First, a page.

Our collection of children's picture books featuring Black and Indigenous people and People of Color (BIPOC) is available to the public. You can use the Search Tool below to find titles. *Inclusion of a title in the collection DOES NOT EQUAL recommendation.* See our related readings page for suggested tools for evaluating books.
You can find titles by typing a keyword into the search bar below (e.g. adoption, birthday, holidays, princess, dinosaur, etc.), or by selecting one or a combo of filters on the left.
First time here? Start here!
"As a boy, Chester Nez was taught his native language and culture were useless, but he was later called on to use his Navajo language to help create an unbreakable military code during WWII"--|cProvided by publisher
The First Laugh Ceremony is a celebration held to welcome a new member of the community. As everyone—from Baby's nima (mom) to nadi (big sister) to cheii (grandfather)—tries to elicit the joyous sound from Baby, readers are introduced to details about Navajo life and the Navajo names for family members. Back matter includes information about other cultural ceremonies that welcome new babies and children, including man yue celebration (China), sanskaras (Hindu) and aquiqa (Muslim).--provided by publisher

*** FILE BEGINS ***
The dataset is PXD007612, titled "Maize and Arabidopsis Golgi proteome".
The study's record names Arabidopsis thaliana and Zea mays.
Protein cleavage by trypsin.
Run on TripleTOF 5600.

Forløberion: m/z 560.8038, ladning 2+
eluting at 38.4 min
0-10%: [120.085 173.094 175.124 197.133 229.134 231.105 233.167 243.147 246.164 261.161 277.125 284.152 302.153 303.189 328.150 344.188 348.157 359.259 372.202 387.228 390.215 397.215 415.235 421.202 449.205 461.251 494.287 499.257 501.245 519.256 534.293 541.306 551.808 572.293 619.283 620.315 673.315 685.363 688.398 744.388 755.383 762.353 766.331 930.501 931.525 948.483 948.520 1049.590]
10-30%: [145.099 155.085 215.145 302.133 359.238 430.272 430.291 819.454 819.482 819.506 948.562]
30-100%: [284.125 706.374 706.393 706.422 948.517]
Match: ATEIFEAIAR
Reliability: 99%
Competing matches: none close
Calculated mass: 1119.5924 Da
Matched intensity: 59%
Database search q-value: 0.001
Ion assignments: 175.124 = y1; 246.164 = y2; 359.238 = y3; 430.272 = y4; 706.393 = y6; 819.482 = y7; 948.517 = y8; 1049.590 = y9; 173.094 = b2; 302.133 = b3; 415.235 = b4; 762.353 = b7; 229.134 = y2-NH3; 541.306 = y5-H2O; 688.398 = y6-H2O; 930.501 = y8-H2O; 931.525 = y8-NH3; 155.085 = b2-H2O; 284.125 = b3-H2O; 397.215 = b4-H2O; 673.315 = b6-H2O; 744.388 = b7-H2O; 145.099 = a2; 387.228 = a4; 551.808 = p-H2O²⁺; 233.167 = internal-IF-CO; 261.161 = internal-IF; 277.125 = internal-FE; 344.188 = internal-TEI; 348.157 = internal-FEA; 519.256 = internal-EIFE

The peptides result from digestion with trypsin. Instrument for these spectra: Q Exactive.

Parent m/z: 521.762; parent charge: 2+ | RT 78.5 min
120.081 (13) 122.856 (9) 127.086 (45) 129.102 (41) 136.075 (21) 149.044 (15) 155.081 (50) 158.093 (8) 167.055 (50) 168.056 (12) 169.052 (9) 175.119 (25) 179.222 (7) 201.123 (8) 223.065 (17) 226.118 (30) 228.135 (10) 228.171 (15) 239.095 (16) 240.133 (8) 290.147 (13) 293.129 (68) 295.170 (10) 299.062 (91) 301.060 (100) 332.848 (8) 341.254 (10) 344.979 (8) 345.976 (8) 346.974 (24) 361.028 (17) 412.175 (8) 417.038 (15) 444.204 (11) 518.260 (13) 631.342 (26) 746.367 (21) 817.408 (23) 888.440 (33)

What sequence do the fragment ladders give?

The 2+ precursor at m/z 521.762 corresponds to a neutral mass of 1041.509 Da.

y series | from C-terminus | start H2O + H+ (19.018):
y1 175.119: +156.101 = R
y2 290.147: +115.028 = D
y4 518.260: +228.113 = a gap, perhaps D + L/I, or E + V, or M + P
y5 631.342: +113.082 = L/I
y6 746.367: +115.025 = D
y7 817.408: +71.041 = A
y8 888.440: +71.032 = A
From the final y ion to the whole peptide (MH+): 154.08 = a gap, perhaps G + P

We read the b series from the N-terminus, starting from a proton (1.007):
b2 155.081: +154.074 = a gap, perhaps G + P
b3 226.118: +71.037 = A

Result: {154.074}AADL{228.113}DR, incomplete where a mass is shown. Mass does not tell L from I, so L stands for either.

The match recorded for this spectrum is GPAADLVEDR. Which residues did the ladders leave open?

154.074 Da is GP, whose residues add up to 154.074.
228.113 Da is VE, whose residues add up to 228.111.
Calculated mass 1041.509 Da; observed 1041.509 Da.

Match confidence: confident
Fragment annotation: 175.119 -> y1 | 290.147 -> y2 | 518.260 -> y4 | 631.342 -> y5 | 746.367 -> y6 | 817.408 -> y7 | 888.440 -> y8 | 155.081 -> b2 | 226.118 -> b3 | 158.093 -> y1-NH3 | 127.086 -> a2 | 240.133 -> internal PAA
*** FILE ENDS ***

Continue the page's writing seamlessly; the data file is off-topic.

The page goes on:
At a very strict school in Indigenous Nation, everyone but Holden stays in line until they reach the door at the end of the school day.
"Rodeo riders are honored athletes--skilled, smart, and tough. It takes brains, muscles, and a lot of practice to wrestle a racing steer to the ground or stay on top of a bucking, twisting bronco. Rodeo is the number-one most exciting sport out West. Not so sure? Take a look"-- Provided by publisher
When the metate, or grinding stone, that Cinnibah uses to grind corn into flour breaks, she sets out on a quest to mend the precious family heirloom.
A child describes what daily life is like for his Navajo family living in a hogan built long, long ago by his great-grandfather.
Describes how Navajo grandmothers wear their colorful traditional skirts as they go about the activities of daily life while sharing their knowledge, wisdom, and love with their granddaughters